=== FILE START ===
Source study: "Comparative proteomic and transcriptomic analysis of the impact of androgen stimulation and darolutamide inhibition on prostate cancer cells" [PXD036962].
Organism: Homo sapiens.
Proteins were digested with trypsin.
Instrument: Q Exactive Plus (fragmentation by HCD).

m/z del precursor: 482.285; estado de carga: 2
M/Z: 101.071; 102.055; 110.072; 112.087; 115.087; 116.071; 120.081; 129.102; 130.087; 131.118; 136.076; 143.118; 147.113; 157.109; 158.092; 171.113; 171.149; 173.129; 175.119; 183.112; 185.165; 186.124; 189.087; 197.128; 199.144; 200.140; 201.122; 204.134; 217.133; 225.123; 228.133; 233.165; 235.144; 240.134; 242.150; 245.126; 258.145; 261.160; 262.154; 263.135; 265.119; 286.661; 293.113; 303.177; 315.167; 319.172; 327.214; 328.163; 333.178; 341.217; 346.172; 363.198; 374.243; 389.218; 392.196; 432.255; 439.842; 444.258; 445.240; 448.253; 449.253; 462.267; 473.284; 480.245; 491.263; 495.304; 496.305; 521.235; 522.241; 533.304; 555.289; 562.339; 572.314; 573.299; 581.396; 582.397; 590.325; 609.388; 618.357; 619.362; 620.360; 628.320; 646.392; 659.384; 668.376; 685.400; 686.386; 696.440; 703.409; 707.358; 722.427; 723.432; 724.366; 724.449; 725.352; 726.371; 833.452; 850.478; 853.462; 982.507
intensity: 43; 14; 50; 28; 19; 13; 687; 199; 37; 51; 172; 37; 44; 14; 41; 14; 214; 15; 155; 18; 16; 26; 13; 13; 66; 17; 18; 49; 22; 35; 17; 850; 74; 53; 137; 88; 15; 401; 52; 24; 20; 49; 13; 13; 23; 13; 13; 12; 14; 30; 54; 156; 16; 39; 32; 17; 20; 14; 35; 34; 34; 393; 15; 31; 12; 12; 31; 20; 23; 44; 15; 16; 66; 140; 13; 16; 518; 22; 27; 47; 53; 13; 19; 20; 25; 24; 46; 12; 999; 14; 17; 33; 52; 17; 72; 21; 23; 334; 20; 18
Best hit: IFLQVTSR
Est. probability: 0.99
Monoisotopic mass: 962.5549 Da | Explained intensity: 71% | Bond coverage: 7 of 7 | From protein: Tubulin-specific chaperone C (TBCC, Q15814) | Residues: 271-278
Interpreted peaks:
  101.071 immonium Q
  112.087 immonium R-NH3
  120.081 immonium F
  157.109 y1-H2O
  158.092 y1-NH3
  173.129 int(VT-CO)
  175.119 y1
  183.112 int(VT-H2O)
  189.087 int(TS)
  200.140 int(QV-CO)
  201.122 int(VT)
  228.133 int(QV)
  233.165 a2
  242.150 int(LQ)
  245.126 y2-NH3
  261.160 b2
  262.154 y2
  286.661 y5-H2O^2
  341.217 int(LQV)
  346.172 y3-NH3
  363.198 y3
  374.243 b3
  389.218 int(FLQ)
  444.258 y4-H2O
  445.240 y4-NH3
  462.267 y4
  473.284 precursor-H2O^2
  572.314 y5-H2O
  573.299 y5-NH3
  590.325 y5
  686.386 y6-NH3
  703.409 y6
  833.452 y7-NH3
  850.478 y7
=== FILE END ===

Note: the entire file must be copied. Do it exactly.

Source study: "Comparative proteomic and transcriptomic analysis of the impact of androgen stimulation and darolutamide inhibition on prostate cancer cells" [PXD036962].
Organism: Homo sapiens.
Proteins were digested with trypsin.
Instrument: Q Exactive Plus (fragmentation by HCD).

m/z del precursor: 482.285; estado de carga: 2
M/Z: 101.071; 102.055; 110.072; 112.087; 115.087; 116.071; 120.081; 129.102; 130.087; 131.118; 136.076; 143.118; 147.113; 157.109; 158.092; 171.113; 171.149; 173.129; 175.119; 183.112; 185.165; 186.124; 189.087; 197.128; 199.144; 200.140; 201.122; 204.134; 217.133; 225.123; 228.133; 233.165; 235.144; 240.134; 242.150; 245.126; 258.145; 261.160; 262.154; 263.135; 265.119; 286.661; 293.113; 303.177; 315.167; 319.172; 327.214; 328.163; 333.178; 341.217; 346.172; 363.198; 374.243; 389.218; 392.196; 432.255; 439.842; 444.258; 445.240; 448.253; 449.253; 462.267; 473.284; 480.245; 491.263; 495.304; 496.305; 521.235; 522.241; 533.304; 555.289; 562.339; 572.314; 573.299; 581.396; 582.397; 590.325; 609.388; 618.357; 619.362; 620.360; 628.320; 646.392; 659.384; 668.376; 685.400; 686.386; 696.440; 703.409; 707.358; 722.427; 723.432; 724.366; 724.449; 725.352; 726.371; 833.452; 850.478; 853.462; 982.507
intensity: 43; 14; 50; 28; 19; 13; 687; 199; 37; 51; 172; 37; 44; 14; 41; 14; 214; 15; 155; 18; 16; 26; 13; 13; 66; 17; 18; 49; 22; 35; 17; 850; 74; 53; 137; 88; 15; 401; 52; 24; 20; 49; 13; 13; 23; 13; 13; 12; 14; 30; 54; 156; 16; 39; 32; 17; 20; 14; 35; 34; 34; 393; 15; 31; 12; 12; 31; 20; 23; 44; 15; 16; 66; 140; 13; 16; 518; 22; 27; 47; 53; 13; 19; 20; 25; 24; 46; 12; 999; 14; 17; 33; 52; 17; 72; 21; 23; 334; 20; 18
Best hit: IFLQVTSR
Est. probability: 0.99
Monoisotopic mass: 962.5549 Da | Explained intensity: 71% | Bond coverage: 7 of 7 | From protein: Tubulin-specific chaperone C (TBCC, Q15814) | Residues: 271-278
Interpreted peaks:
  101.071 immonium Q
  112.087 immonium R-NH3
  120.081 immonium F
  157.109 y1-H2O
  158.092 y1-NH3
  173.129 int(VT-CO)
  175.119 y1
  183.112 int(VT-H2O)
  189.087 int(TS)
  200.140 int(QV-CO)
  201.122 int(VT)
  228.133 int(QV)
  233.165 a2
  242.150 int(LQ)
  245.126 y2-NH3
  261.160 b2
  262.154 y2
  286.661 y5-H2O^2
  341.217 int(LQV)
  346.172 y3-NH3
  363.198 y3
  374.243 b3
  389.218 int(FLQ)
  444.258 y4-H2O
  445.240 y4-NH3
  462.267 y4
  473.284 precursor-H2O^2
  572.314 y5-H2O
  573.299 y5-NH3
  590.325 y5
  686.386 y6-NH3
  703.409 y6
  833.452 y7-NH3
  850.478 y7